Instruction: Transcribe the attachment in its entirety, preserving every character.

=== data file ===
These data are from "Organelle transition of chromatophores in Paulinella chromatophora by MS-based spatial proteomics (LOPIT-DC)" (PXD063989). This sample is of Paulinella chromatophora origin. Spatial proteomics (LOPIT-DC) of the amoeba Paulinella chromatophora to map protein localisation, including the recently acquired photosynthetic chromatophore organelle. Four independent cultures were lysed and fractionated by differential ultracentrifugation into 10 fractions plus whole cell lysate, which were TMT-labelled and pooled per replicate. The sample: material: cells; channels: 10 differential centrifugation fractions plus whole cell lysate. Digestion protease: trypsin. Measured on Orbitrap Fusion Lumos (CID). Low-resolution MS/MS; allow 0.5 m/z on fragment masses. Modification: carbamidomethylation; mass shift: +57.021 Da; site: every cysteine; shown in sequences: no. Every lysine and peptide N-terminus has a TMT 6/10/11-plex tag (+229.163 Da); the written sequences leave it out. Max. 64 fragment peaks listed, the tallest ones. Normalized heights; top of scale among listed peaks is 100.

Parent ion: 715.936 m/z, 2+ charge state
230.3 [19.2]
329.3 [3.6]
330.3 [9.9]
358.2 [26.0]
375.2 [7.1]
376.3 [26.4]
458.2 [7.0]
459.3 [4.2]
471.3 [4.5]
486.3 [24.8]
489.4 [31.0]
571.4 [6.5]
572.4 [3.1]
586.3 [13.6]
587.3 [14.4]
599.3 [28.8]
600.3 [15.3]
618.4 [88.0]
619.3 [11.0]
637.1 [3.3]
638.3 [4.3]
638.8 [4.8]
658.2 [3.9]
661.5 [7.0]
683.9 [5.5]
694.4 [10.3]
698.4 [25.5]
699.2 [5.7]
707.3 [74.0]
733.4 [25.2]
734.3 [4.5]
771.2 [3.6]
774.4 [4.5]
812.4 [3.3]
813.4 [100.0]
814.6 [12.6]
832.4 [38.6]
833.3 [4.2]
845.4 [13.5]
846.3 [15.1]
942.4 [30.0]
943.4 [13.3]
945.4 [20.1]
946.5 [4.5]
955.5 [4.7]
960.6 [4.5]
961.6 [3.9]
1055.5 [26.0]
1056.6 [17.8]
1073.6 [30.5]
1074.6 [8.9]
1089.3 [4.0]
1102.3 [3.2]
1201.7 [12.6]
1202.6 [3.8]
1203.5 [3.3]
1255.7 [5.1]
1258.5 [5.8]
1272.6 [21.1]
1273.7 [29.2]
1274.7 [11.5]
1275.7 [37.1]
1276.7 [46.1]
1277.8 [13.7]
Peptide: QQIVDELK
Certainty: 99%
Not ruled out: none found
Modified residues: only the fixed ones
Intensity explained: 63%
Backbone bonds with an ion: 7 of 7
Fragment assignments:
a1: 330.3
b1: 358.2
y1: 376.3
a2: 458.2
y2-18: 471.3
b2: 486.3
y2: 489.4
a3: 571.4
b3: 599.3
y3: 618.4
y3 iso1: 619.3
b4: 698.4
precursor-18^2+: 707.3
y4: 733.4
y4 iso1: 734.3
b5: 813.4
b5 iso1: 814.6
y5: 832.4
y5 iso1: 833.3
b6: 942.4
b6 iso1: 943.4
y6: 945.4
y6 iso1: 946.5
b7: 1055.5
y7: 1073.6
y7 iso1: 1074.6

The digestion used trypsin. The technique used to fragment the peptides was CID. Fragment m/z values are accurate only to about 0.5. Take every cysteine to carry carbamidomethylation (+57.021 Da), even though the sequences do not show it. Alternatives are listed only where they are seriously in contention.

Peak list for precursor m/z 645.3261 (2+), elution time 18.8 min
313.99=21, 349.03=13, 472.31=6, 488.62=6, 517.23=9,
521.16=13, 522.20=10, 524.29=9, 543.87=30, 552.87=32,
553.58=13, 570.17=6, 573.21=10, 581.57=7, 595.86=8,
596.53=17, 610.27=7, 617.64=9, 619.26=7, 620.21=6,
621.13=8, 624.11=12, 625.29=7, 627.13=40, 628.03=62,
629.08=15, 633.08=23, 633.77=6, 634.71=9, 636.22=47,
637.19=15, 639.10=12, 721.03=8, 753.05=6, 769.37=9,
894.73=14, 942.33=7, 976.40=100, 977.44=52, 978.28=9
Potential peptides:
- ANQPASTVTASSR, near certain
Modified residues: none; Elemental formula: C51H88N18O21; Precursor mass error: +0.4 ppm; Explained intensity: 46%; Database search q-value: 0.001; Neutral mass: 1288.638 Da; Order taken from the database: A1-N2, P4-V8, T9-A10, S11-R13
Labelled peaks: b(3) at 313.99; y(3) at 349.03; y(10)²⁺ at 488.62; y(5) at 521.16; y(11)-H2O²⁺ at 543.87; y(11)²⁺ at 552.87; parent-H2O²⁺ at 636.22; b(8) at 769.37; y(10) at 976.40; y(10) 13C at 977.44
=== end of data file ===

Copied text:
These data are from "Organelle transition of chromatophores in Paulinella chromatophora by MS-based spatial proteomics (LOPIT-DC)" (PXD063989). This sample is of Paulinella chromatophora origin. Spatial proteomics (LOPIT-DC) of the amoeba Paulinella chromatophora to map protein localisation, including the recently acquired photosynthetic chromatophore organelle. Four independent cultures were lysed and fractionated by differential ultracentrifugation into 10 fractions plus whole cell lysate, which were TMT-labelled and pooled per replicate. The sample: material: cells; channels: 10 differential centrifugation fractions plus whole cell lysate. Digestion protease: trypsin. Measured on Orbitrap Fusion Lumos (CID). Low-resolution MS/MS; allow 0.5 m/z on fragment masses. Modification: carbamidomethylation; mass shift: +57.021 Da; site: every cysteine; shown in sequences: no. Every lysine and peptide N-terminus has a TMT 6/10/11-plex tag (+229.163 Da); the written sequences leave it out. Max. 64 fragment peaks listed, the tallest ones. Normalized heights; top of scale among listed peaks is 100.

Parent ion: 715.936 m/z, 2+ charge state
230.3 [19.2]
329.3 [3.6]
330.3 [9.9]
358.2 [26.0]
375.2 [7.1]
376.3 [26.4]
458.2 [7.0]
459.3 [4.2]
471.3 [4.5]
486.3 [24.8]
489.4 [31.0]
571.4 [6.5]
572.4 [3.1]
586.3 [13.6]
587.3 [14.4]
599.3 [28.8]
600.3 [15.3]
618.4 [88.0]
619.3 [11.0]
637.1 [3.3]
638.3 [4.3]
638.8 [4.8]
658.2 [3.9]
661.5 [7.0]
683.9 [5.5]
694.4 [10.3]
698.4 [25.5]
699.2 [5.7]
707.3 [74.0]
733.4 [25.2]
734.3 [4.5]
771.2 [3.6]
774.4 [4.5]
812.4 [3.3]
813.4 [100.0]
814.6 [12.6]
832.4 [38.6]
833.3 [4.2]
845.4 [13.5]
846.3 [15.1]
942.4 [30.0]
943.4 [13.3]
945.4 [20.1]
946.5 [4.5]
955.5 [4.7]
960.6 [4.5]
961.6 [3.9]
1055.5 [26.0]
1056.6 [17.8]
1073.6 [30.5]
1074.6 [8.9]
1089.3 [4.0]
1102.3 [3.2]
1201.7 [12.6]
1202.6 [3.8]
1203.5 [3.3]
1255.7 [5.1]
1258.5 [5.8]
1272.6 [21.1]
1273.7 [29.2]
1274.7 [11.5]
1275.7 [37.1]
1276.7 [46.1]
1277.8 [13.7]
Peptide: QQIVDELK
Certainty: 99%
Not ruled out: none found
Modified residues: only the fixed ones
Intensity explained: 63%
Backbone bonds with an ion: 7 of 7
Fragment assignments:
a1: 330.3
b1: 358.2
y1: 376.3
a2: 458.2
y2-18: 471.3
b2: 486.3
y2: 489.4
a3: 571.4
b3: 599.3
y3: 618.4
y3 iso1: 619.3
b4: 698.4
precursor-18^2+: 707.3
y4: 733.4
y4 iso1: 734.3
b5: 813.4
b5 iso1: 814.6
y5: 832.4
y5 iso1: 833.3
b6: 942.4
b6 iso1: 943.4
y6: 945.4
y6 iso1: 946.5
b7: 1055.5
y7: 1073.6
y7 iso1: 1074.6

The digestion used trypsin. The technique used to fragment the peptides was CID. Fragment m/z values are accurate only to about 0.5. Take every cysteine to carry carbamidomethylation (+57.021 Da), even though the sequences do not show it. Alternatives are listed only where they are seriously in contention.

Peak list for precursor m/z 645.3261 (2+), elution time 18.8 min
313.99=21, 349.03=13, 472.31=6, 488.62=6, 517.23=9,
521.16=13, 522.20=10, 524.29=9, 543.87=30, 552.87=32,
553.58=13, 570.17=6, 573.21=10, 581.57=7, 595.86=8,
596.53=17, 610.27=7, 617.64=9, 619.26=7, 620.21=6,
621.13=8, 624.11=12, 625.29=7, 627.13=40, 628.03=62,
629.08=15, 633.08=23, 633.77=6, 634.71=9, 636.22=47,
637.19=15, 639.10=12, 721.03=8, 753.05=6, 769.37=9,
894.73=14, 942.33=7, 976.40=100, 977.44=52, 978.28=9
Potential peptides:
- ANQPASTVTASSR, near certain
Modified residues: none; Elemental formula: C51H88N18O21; Precursor mass error: +0.4 ppm; Explained intensity: 46%; Database search q-value: 0.001; Neutral mass: 1288.638 Da; Order taken from the database: A1-N2, P4-V8, T9-A10, S11-R13
Labelled peaks: b(3) at 313.99; y(3) at 349.03; y(10)²⁺ at 488.62; y(5) at 521.16; y(11)-H2O²⁺ at 543.87; y(11)²⁺ at 552.87; parent-H2O²⁺ at 636.22; b(8) at 769.37; y(10) at 976.40; y(10) 13C at 977.44